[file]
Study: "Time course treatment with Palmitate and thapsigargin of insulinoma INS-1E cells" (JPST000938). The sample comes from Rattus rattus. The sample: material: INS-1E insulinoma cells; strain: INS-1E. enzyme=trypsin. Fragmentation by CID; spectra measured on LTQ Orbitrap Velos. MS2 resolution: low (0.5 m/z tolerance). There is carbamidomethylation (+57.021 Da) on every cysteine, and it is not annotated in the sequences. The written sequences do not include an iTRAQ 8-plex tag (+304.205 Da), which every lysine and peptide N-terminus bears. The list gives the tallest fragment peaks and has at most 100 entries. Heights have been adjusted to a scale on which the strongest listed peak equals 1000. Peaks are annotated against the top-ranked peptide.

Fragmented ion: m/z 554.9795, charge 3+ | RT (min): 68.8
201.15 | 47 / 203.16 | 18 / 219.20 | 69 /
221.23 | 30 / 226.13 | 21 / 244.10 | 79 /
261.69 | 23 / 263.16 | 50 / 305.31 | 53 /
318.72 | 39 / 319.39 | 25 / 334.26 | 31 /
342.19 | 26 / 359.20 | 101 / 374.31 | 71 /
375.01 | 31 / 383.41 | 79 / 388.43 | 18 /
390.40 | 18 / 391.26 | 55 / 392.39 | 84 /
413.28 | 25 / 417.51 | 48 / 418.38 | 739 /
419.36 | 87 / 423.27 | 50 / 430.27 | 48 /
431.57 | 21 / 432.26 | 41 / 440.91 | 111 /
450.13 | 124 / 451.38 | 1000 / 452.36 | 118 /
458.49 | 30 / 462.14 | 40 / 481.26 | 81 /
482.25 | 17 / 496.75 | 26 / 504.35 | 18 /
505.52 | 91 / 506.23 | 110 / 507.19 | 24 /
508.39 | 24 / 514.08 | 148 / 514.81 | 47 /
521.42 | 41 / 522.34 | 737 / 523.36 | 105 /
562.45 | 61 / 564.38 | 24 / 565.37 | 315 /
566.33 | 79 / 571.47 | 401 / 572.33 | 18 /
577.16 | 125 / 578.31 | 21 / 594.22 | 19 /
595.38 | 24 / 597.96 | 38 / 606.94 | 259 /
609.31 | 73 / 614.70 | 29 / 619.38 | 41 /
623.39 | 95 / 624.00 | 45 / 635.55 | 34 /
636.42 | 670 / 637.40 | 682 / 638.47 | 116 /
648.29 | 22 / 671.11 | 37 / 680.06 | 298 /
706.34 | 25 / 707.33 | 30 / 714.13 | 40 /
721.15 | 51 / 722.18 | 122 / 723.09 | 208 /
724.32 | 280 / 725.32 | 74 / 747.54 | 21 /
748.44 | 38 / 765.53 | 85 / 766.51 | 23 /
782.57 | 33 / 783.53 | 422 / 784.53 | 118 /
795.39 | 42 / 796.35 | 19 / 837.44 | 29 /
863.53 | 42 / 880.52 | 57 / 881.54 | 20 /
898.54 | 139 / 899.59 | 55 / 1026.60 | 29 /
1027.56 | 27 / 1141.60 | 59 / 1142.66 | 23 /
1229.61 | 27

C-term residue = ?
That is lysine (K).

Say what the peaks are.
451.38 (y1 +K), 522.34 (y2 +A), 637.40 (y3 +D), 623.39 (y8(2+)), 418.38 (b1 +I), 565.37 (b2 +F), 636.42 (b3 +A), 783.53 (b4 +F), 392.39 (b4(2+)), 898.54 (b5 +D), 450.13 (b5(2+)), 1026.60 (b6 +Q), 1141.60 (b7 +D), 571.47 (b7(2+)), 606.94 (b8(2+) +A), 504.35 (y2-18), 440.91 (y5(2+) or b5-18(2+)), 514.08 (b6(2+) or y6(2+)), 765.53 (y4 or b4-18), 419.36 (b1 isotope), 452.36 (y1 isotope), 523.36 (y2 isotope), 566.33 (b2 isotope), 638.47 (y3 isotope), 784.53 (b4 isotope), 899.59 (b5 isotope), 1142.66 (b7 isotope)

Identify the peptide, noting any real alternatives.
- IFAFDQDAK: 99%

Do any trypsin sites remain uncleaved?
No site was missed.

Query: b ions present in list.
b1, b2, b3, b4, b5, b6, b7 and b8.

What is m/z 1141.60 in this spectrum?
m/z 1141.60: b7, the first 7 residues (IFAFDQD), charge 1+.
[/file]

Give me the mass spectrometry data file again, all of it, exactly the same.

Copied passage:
Study: "Time course treatment with Palmitate and thapsigargin of insulinoma INS-1E cells" (JPST000938). The sample comes from Rattus rattus. The sample: material: INS-1E insulinoma cells; strain: INS-1E. enzyme=trypsin. Fragmentation by CID; spectra measured on LTQ Orbitrap Velos. MS2 resolution: low (0.5 m/z tolerance). There is carbamidomethylation (+57.021 Da) on every cysteine, and it is not annotated in the sequences. The written sequences do not include an iTRAQ 8-plex tag (+304.205 Da), which every lysine and peptide N-terminus bears. The list gives the tallest fragment peaks and has at most 100 entries. Heights have been adjusted to a scale on which the strongest listed peak equals 1000. Peaks are annotated against the top-ranked peptide.

Fragmented ion: m/z 554.9795, charge 3+ | RT (min): 68.8
201.15 | 47 / 203.16 | 18 / 219.20 | 69 /
221.23 | 30 / 226.13 | 21 / 244.10 | 79 /
261.69 | 23 / 263.16 | 50 / 305.31 | 53 /
318.72 | 39 / 319.39 | 25 / 334.26 | 31 /
342.19 | 26 / 359.20 | 101 / 374.31 | 71 /
375.01 | 31 / 383.41 | 79 / 388.43 | 18 /
390.40 | 18 / 391.26 | 55 / 392.39 | 84 /
413.28 | 25 / 417.51 | 48 / 418.38 | 739 /
419.36 | 87 / 423.27 | 50 / 430.27 | 48 /
431.57 | 21 / 432.26 | 41 / 440.91 | 111 /
450.13 | 124 / 451.38 | 1000 / 452.36 | 118 /
458.49 | 30 / 462.14 | 40 / 481.26 | 81 /
482.25 | 17 / 496.75 | 26 / 504.35 | 18 /
505.52 | 91 / 506.23 | 110 / 507.19 | 24 /
508.39 | 24 / 514.08 | 148 / 514.81 | 47 /
521.42 | 41 / 522.34 | 737 / 523.36 | 105 /
562.45 | 61 / 564.38 | 24 / 565.37 | 315 /
566.33 | 79 / 571.47 | 401 / 572.33 | 18 /
577.16 | 125 / 578.31 | 21 / 594.22 | 19 /
595.38 | 24 / 597.96 | 38 / 606.94 | 259 /
609.31 | 73 / 614.70 | 29 / 619.38 | 41 /
623.39 | 95 / 624.00 | 45 / 635.55 | 34 /
636.42 | 670 / 637.40 | 682 / 638.47 | 116 /
648.29 | 22 / 671.11 | 37 / 680.06 | 298 /
706.34 | 25 / 707.33 | 30 / 714.13 | 40 /
721.15 | 51 / 722.18 | 122 / 723.09 | 208 /
724.32 | 280 / 725.32 | 74 / 747.54 | 21 /
748.44 | 38 / 765.53 | 85 / 766.51 | 23 /
782.57 | 33 / 783.53 | 422 / 784.53 | 118 /
795.39 | 42 / 796.35 | 19 / 837.44 | 29 /
863.53 | 42 / 880.52 | 57 / 881.54 | 20 /
898.54 | 139 / 899.59 | 55 / 1026.60 | 29 /
1027.56 | 27 / 1141.60 | 59 / 1142.66 | 23 /
1229.61 | 27

C-term residue = ?
That is lysine (K).

Say what the peaks are.
451.38 (y1 +K), 522.34 (y2 +A), 637.40 (y3 +D), 623.39 (y8(2+)), 418.38 (b1 +I), 565.37 (b2 +F), 636.42 (b3 +A), 783.53 (b4 +F), 392.39 (b4(2+)), 898.54 (b5 +D), 450.13 (b5(2+)), 1026.60 (b6 +Q), 1141.60 (b7 +D), 571.47 (b7(2+)), 606.94 (b8(2+) +A), 504.35 (y2-18), 440.91 (y5(2+) or b5-18(2+)), 514.08 (b6(2+) or y6(2+)), 765.53 (y4 or b4-18), 419.36 (b1 isotope), 452.36 (y1 isotope), 523.36 (y2 isotope), 566.33 (b2 isotope), 638.47 (y3 isotope), 784.53 (b4 isotope), 899.59 (b5 isotope), 1142.66 (b7 isotope)

Identify the peptide, noting any real alternatives.
- IFAFDQDAK: 99%

Do any trypsin sites remain uncleaved?
No site was missed.

Query: b ions present in list.
b1, b2, b3, b4, b5, b6, b7 and b8.

What is m/z 1141.60 in this spectrum?
m/z 1141.60: b7, the first 7 residues (IFAFDQD), charge 1+.